Originally created 01/29/97

Georgia delays NCAA penalty



ATHENS, Ga. - If the University of Georgia plans to impose sanctions on itself before it goes before the NCAA Infractions Committee on Friday, it wasn't saying so Tuesday.

Georgia stands accused of nine NCAA recruiting violations, five of which it does not dispute. It is scheduled to go before the NCAA Infractions Committee on those charges Friday morning in Phoenix.

Athens attorney Ed Tolley, who is defending the university on the case, said Monday that Georgia would self-impose sanctions on the charges over which it is not in dispute and could have an announcement as soon as Tuesday, but no announcement was forthcoming.

"There are no announcements regarding self-imposed sanctions today," said Claude Felton, Georgia associate athletic director for media relations.

Felton said there is the possibility there won't be any announcements before the infractions committee meeting.

Tolley, through an administrative assistant, said Tuesday morning he "had no information" regarding self-imposed sanctions. Tolley and his legal team left for Phoenix on Tuesday afternoon and was not available for further comment.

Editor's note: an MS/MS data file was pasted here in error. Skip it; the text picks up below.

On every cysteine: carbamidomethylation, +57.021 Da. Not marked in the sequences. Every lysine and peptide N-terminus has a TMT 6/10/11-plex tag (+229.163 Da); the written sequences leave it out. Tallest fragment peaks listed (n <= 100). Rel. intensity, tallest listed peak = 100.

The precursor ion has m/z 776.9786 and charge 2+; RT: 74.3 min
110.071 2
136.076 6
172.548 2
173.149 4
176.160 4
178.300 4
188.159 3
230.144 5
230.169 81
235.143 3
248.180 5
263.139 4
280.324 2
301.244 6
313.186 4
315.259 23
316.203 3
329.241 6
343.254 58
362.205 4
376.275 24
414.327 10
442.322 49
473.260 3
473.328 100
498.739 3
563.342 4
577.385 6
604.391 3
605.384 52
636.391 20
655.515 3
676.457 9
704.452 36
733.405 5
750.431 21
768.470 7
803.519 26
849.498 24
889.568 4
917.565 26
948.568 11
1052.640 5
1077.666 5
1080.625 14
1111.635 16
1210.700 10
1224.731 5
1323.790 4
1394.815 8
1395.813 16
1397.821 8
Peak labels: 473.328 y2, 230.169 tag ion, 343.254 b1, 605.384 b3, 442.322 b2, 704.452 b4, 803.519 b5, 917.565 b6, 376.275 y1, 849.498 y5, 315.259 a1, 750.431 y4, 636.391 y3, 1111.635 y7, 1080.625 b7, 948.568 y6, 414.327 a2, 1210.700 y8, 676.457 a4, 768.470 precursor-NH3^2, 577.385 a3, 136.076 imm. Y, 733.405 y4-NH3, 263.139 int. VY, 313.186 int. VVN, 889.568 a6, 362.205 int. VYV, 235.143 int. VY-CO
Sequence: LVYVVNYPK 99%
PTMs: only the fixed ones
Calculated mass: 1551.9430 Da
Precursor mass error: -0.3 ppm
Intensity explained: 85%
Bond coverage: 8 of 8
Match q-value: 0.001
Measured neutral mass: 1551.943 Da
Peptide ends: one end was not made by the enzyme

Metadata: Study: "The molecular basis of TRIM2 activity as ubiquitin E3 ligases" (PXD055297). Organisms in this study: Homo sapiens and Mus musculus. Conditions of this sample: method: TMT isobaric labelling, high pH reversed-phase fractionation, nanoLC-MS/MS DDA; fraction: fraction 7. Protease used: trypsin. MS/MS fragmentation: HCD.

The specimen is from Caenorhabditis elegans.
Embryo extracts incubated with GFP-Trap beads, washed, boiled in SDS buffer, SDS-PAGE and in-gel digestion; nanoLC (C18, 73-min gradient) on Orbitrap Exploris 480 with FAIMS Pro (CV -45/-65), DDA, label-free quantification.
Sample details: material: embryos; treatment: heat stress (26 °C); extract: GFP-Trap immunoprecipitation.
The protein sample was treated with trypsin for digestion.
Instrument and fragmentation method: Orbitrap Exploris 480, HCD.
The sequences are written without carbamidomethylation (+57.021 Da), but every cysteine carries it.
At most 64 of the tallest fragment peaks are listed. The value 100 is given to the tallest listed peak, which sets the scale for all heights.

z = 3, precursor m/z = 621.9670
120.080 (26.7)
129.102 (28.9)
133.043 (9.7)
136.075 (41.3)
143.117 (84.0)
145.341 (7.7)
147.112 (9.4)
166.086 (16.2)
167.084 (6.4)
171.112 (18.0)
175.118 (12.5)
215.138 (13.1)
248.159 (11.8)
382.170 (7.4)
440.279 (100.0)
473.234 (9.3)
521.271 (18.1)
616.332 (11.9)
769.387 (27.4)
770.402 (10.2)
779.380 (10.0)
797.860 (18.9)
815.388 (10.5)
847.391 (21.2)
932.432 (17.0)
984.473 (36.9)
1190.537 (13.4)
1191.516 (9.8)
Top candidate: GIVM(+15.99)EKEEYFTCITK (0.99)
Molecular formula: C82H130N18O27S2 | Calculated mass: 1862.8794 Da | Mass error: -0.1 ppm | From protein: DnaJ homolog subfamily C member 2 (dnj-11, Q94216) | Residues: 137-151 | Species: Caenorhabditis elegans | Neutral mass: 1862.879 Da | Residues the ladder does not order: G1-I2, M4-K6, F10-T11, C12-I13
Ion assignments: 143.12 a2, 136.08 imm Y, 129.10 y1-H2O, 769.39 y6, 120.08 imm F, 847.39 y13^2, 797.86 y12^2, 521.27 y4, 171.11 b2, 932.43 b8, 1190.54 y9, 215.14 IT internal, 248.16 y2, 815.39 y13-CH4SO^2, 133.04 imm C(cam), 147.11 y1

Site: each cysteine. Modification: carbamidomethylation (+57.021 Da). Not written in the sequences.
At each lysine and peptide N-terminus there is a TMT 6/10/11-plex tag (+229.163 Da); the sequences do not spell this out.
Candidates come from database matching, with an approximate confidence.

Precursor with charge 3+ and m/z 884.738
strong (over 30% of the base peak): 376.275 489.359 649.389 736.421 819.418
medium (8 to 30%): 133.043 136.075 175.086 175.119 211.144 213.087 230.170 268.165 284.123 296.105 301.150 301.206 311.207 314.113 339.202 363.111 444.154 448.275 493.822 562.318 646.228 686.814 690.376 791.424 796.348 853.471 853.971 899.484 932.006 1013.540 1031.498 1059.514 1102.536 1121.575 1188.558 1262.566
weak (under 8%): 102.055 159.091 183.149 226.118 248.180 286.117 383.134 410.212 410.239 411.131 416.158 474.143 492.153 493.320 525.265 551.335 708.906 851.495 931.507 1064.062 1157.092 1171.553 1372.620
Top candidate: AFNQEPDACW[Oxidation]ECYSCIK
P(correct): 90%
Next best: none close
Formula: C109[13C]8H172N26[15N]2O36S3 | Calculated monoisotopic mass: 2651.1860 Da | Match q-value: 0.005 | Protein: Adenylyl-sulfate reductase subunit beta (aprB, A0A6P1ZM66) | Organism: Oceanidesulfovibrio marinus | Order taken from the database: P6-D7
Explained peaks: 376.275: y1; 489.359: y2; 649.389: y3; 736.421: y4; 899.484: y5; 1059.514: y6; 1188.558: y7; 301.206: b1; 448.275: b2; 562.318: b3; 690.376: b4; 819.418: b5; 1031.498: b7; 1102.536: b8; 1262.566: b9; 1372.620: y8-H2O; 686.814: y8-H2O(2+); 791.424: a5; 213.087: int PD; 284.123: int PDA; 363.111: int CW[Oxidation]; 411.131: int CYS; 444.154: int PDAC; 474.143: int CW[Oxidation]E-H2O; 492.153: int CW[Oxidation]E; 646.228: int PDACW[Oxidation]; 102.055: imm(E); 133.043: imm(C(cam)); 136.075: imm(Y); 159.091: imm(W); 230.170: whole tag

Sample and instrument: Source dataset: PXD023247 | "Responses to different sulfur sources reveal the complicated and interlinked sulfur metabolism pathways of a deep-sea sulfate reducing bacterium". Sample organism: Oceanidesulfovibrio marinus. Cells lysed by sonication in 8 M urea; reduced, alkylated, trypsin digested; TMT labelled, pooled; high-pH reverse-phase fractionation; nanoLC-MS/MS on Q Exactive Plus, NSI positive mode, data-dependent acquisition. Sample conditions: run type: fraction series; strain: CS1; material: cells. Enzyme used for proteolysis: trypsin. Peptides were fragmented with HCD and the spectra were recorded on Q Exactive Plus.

Georgia was originally accused of 10 major rules violations. One of the allegations was dropped by the NCAA on Monday and two others were amended in Georgia's favor.

The NCAA informed the university it was dropping an allegation involving former assistant coach Frank Orgel, who had been accused of promising a monthly allowance and truck to former Lake Worth, Fla., prospect Errick Lowe, who went to Auburn.

Another charge was not officially dropped, but Orgel and former coach Ray Goff were cleared of any wrongdoing.

"The University has prevailed on one of the two most serious charges," Tolley said on Monday.

The NCAA held firm on an allegation that Auburn safety Martavious Houston was offered cash to sign with Georgia.

Since 1987, all 42 NCAA infractions cases involving recruiting violations in Division I basketball and I-A football resulted in loss of scholarships. Of the 28 cases where schools self-imposed penalties, the NCAA committee ordered additional penalties 27 times.